I have someone I trust coming out to look at the PEX that failed (I have saved every section...) and we will discuss options...

I am still trying to ID the logo on the PEX. Maybe someone can help...It kind of looks like a W on top of an M and a registration "R" to the right of it. I don't think it is Weil-McLain because the logo on their site is different...but I guess they could have modified it in the last 9 years...

Thanks again to ALL for your input...I will keep checking back and keep you posted...

I AM SO GLAD I FOUND THIS SITE!!! CELIASON
 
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celiason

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I have identified the PEX!

After scrutinizing the PEX sections I found brand name -DURA PEX. I have left a message for their area representative (NIBCO) to contact me... Wish me luck...
Again, thank you to all who responded...(if you are interested, check back and I will try to keep you updated periodically).
-celiason
 

celiason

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Update (FYI)

I have contacted the technical service dept. at NIBCO and sent one of the sections of split Durapex to them for analysis...we shall see what happens....

Thanks again for everyone's input. I am learning alot about plumbing from this forum.

.........stay tuned.........
 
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I have two questions:
First, what color is the pex? Just curious. There is alot of red and blue pex installed down here in southwest Florida...but the only pex we seem to be having problems with is the white stuff. We've sent samples back to the manufacturer as well and all the results were the same, damaged due to excessive UV exposure.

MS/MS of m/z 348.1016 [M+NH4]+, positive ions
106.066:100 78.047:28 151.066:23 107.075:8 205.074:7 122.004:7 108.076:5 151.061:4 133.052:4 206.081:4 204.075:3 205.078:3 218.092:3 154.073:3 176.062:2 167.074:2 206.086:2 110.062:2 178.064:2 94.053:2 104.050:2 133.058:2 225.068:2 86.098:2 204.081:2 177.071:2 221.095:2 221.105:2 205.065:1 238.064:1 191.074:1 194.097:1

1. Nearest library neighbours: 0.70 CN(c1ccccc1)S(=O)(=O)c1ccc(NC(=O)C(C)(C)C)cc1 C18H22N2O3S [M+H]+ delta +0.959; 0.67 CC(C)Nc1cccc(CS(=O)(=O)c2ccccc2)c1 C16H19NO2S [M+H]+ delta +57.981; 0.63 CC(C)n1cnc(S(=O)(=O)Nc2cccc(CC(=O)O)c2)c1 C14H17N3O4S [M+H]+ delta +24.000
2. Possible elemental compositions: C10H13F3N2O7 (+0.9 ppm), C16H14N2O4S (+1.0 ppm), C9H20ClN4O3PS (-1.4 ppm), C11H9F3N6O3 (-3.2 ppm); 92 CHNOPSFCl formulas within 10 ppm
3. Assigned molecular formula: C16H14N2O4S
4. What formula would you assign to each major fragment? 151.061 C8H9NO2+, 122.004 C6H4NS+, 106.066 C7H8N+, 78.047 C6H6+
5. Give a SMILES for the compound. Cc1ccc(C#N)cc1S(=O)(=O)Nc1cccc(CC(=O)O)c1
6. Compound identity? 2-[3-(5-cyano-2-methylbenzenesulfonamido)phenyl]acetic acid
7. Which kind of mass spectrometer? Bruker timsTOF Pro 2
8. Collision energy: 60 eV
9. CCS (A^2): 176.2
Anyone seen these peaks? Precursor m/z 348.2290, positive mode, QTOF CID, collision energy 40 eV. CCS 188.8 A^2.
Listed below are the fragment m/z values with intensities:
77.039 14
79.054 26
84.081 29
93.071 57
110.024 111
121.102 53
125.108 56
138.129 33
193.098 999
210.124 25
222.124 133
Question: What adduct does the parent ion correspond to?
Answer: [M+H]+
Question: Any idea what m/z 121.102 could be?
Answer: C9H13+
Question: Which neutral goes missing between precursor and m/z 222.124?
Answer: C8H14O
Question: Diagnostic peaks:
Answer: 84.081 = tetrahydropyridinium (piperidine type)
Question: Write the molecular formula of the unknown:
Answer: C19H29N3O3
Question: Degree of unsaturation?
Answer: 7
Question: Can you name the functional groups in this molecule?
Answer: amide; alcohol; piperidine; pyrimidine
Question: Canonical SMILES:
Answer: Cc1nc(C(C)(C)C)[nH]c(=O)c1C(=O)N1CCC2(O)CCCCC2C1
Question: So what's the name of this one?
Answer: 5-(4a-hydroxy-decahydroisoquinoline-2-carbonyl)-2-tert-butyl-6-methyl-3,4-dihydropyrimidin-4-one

Second, what is the purpose of putting 18" of copper above the water heater before going to Pex? Pex will withstand 100 psi at 180 degrees. We pipe right to the top of the heater with pex. I've seen guys melt pex while soldering close to a wall (example, while replacing a valve above a water heater). The heat rises up the copper, chimney effect, melts the pex.
 

mc_1_2_3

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UV exposure

Is there a window in the attic, or some other opening, that allows light from outside to hit the pex tubing in the attic? As far as I know, all pex tubing must be protected from UV light.
 

celiason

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Sandpiper-

Thank you for your interest! The pex in question is red in color, brand name Durapex, manufactured by NIBCO/CPI. As for your question about the 18" from the water heater, I do not know. Hopefully one of the other plumbers here can offer reasons for the spacing. Our pex appears to be plumbed to the copper pipe that comes out of the heater and it is long (I haven't measured it but I roughly estimate it to be at least 18"...). As for our situation, the splits have been occuring off the hot water supply side of the water heater, but well away from the water heater-copper itself...they are lengthwise and about 1-2" long... all in the same "run" of pex, just consecutively further down the pipe each time...We have replaced the portion in the attic and now the run is coming down through an interior wall in our hallway.

Has anyone else experienced similar issues with this manufacturer (NIBCO/CPI)?
 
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celiason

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No light in attic...

mc 1 2 3-